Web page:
The pork Griffiths and his chefs cook also comes from local producers, including Wenneman Meat Company and Geisert Farms. In line with its commitment to sourcing meat from animals that have been humanely raised, Bon Appétit will work only with gestation-crate-free farmers by the end of this year. “We should be fine because we’re in the middle of pork country,” Griffiths expressed on the policy. As with produce, though, he noted that they have to piece relationships together because there’s no one local supplier who can provide everything they need.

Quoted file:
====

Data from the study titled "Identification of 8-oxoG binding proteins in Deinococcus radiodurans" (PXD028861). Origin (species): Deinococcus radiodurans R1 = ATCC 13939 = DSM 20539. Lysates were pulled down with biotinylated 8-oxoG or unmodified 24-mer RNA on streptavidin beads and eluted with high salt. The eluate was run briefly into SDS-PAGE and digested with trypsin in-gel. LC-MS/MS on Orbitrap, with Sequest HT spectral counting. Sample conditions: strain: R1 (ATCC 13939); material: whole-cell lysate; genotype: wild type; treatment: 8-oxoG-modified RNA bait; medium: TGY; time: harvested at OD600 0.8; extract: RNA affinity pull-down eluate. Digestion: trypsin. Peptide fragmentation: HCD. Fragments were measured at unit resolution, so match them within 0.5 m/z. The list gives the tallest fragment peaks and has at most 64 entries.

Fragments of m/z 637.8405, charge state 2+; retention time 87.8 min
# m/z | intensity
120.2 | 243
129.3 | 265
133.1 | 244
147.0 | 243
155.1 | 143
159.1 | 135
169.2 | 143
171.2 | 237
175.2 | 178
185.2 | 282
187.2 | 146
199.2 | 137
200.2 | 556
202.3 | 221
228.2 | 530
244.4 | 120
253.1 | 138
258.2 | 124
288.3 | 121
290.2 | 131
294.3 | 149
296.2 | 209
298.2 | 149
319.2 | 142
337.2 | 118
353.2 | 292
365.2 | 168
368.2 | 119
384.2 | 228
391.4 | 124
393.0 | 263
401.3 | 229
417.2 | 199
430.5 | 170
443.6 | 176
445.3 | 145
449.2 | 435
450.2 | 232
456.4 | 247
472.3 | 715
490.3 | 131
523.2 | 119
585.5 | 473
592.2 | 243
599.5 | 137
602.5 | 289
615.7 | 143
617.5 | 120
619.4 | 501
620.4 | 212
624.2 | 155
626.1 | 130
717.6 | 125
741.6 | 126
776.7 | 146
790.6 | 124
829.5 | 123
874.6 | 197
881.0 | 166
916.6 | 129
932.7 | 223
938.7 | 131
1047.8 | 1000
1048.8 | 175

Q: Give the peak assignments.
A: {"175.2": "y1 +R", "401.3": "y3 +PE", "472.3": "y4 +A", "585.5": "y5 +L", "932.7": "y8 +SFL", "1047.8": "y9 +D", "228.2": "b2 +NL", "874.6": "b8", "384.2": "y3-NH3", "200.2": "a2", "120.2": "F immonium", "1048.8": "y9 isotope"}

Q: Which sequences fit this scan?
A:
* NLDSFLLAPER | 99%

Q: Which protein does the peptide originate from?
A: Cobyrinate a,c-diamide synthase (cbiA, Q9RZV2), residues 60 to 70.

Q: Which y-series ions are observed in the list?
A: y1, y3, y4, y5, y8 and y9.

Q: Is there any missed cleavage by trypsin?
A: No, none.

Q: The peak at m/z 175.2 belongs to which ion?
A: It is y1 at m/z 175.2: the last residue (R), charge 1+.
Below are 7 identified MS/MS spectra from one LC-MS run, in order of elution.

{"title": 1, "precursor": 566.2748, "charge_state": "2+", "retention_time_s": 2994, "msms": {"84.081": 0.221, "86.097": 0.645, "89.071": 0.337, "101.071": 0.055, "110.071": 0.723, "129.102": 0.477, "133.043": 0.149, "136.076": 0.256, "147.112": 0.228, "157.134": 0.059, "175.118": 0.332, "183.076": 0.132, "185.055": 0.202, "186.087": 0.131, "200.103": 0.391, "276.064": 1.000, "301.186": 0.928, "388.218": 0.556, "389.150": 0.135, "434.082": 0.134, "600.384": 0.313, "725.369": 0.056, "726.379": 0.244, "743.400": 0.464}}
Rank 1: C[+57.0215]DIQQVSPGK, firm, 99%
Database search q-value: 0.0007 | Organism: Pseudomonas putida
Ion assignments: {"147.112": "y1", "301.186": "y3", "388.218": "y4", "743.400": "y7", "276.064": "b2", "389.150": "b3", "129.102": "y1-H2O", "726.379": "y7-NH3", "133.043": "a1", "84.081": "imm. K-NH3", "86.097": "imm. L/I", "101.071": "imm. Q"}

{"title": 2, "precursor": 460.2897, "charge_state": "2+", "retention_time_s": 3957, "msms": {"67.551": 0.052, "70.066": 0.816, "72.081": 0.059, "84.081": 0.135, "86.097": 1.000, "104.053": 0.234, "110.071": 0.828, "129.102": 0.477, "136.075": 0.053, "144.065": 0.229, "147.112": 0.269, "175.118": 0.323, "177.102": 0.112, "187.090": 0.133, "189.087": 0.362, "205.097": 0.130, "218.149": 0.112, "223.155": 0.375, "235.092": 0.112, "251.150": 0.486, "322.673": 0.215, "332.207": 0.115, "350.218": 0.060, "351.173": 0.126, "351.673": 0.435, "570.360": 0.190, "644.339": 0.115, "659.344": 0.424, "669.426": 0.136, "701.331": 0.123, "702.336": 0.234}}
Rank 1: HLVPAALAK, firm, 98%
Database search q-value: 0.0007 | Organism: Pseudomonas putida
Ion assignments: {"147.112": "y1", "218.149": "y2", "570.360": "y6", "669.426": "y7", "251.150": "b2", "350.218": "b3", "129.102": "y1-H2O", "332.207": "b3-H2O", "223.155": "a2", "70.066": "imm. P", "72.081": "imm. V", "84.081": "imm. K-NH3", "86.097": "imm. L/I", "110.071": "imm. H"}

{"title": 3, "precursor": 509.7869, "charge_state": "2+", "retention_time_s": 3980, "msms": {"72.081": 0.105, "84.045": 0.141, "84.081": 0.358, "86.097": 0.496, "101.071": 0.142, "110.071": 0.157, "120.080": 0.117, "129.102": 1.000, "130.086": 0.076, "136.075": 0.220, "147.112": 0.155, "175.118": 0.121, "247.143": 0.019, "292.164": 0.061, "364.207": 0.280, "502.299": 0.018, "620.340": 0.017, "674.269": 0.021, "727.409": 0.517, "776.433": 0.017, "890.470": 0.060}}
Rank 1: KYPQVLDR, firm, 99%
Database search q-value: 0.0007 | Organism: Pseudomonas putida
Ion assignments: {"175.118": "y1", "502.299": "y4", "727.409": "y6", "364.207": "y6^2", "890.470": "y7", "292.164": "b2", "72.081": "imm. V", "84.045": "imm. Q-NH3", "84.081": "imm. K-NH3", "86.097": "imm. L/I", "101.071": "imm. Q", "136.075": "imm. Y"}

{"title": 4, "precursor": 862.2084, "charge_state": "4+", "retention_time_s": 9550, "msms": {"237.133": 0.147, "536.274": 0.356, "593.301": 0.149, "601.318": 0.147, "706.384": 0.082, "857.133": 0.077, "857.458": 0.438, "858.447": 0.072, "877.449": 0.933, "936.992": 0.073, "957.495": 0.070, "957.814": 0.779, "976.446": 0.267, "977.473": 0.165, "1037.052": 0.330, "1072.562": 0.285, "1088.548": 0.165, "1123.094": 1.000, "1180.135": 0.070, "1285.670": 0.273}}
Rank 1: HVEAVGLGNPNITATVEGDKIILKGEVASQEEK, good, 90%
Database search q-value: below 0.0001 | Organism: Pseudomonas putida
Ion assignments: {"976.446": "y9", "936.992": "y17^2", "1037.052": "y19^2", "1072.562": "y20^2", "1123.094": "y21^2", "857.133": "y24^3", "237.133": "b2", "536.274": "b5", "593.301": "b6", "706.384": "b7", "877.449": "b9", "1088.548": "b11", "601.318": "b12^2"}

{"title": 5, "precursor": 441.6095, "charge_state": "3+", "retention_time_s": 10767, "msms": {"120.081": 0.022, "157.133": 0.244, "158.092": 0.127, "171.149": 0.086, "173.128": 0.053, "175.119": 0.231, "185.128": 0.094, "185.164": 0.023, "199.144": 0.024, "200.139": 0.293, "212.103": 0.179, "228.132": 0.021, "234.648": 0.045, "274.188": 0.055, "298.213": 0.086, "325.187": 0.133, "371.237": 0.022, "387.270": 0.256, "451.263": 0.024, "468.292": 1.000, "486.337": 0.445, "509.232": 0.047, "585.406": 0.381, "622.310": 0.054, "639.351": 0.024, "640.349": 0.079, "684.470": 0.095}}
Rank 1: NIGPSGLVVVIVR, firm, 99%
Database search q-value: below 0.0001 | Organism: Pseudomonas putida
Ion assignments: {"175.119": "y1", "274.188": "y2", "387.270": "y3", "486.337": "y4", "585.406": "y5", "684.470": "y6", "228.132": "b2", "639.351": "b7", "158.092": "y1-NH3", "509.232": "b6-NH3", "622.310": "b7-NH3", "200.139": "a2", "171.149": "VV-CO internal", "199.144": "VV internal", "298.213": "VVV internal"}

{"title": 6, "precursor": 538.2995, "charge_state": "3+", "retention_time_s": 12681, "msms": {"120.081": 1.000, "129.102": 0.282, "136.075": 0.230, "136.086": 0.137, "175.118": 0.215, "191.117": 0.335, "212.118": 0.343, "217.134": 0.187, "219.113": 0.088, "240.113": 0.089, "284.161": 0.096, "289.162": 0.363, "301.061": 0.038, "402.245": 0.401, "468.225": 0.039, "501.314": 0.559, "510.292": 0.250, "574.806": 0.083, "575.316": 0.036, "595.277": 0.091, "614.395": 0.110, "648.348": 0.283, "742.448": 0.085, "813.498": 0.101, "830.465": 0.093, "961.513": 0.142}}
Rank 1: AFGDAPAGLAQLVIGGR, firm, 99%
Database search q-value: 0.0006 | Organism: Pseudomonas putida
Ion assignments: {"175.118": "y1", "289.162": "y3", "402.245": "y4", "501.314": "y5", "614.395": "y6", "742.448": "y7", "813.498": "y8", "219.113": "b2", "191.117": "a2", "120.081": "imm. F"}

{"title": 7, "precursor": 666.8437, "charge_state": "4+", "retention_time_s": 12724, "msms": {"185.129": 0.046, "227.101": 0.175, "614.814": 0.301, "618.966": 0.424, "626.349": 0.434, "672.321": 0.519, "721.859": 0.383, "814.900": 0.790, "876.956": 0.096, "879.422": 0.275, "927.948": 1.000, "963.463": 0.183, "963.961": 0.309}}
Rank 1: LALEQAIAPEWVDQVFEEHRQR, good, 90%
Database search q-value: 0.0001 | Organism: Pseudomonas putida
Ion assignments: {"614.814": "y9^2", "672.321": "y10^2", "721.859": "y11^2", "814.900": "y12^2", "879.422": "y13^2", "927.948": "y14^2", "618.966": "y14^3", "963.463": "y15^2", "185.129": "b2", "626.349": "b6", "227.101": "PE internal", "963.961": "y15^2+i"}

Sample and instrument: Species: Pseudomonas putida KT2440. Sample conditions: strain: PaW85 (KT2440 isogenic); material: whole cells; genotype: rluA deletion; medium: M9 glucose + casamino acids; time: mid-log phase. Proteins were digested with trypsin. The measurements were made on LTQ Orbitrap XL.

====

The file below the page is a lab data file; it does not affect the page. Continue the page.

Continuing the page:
Take chicken, for instance. The outlets go through 4500 pounds of chicken a week, making it impossible to source locally. “The amount of labor it would take a farmer to raise enough chickens to fabricate all that . . . it’s not a realistic possibility right now,” Griffiths admitted. He and some of his staff worked out the following hypothetical scenario, which proves his point: they’d need an additional 40-50 people just to hand dip, bread, and fry all the chicken tenders eaten at the university. This doesn’t mean that Griffiths is giving up on local chickens: “Right now our first step is whole chickens; we know we can get whole chickens locally—frozen mostly—but at least they’re local and they’re raised well. If we can develop that connection, our next step would be to break down our chickens from the whole ones—develop a butchery program.”